The EU-US agreement should reap benefits for both the US and Europe in a highly competitive satellite positioning market forecast to reach EUR 300 billion globally by 2020. Galileo is expected not only to create some 150,000 jobs in Europe, but also to herald a technological revolution comparable to that of the mobile phone.
Author: LuisB, June 04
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EU grants new EU members EUR 24 billion in aid
The European Commission said Wednesday it had formally granted the 10 new members of the European Union 24 billion euros in economic and social development aid, with the largest single amount earmarked for Poland.
European Commissioner for regional policy Jacques Barrot said in a statement that the programmes "will help to bridge the significant gaps in the enlarged European Union and contribute to integration and to territorial cohesion".
When the European Union grew to 25 members on May 1, its population increased by 20 percent but its gross national product rose only five percent, highlighting the development gap between the previous 15 members and the 10 new members.
The European Commission, the EU's executive arm, said that efforts would in particular be made so that countries benefitting from the aid would have the administrative capacity to manage the funds.
About 15 billion euros were targeted at the poorest regions, defined as areas having gross domestic product equivalent to 75 percent of the EU average.
Poland, the biggest new EU member, would receive 8.2 billion euros, the biggest share of the aid, followed by Hungary with 1.9 billion euros, the Czech Republic with 1.45 billion euros, Slovakia with 1.041 billion euros, Lithuania with 895 million euros, Latvia with 626 million euros, Estonia with 371 million euros, Slovenia with 237 million euros, Malta with 63 million euros and Cyprus with 53 million euros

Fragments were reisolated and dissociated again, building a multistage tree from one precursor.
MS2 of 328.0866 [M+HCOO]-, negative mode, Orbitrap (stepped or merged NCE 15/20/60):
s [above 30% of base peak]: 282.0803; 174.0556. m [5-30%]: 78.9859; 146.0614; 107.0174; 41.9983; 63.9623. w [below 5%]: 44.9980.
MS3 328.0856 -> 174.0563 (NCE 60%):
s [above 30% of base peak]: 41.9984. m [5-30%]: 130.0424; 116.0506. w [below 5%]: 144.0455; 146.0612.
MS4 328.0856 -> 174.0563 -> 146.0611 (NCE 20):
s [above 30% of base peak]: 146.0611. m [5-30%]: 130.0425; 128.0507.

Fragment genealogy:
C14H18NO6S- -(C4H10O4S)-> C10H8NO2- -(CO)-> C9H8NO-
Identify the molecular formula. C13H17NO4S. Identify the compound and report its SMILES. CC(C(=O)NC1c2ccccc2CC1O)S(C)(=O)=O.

Source; EU sources, June 04
Author; LuisB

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SA’s Telkom continues to make high profits
Telkom last week announced strong group annual results for the year ended March 31, 2004, with healthy increases in operating revenue and operating profit, positive cash flow growth, and excellent growth in both headline and basic earnings per share. The group financial highlights for 2004 include:- 8,8% group revenue growth to R40, 795bn;
- 39,5% growth in operating profit to R9,088bn;
- 40% group Ebitda margin;
- Group return on assets of 18%;
- Net debt to equity of 61%;
- Total dividend of 200 cents per share paid for the year.
Commenting on the results, Group CEO of Telkom, Sizwe Nxasana, says: "The management of the Telkom Group is pleased to report strong results in our first full year as a listed company that has seen us execute well on strategy and deliver growing returns to our shareholders.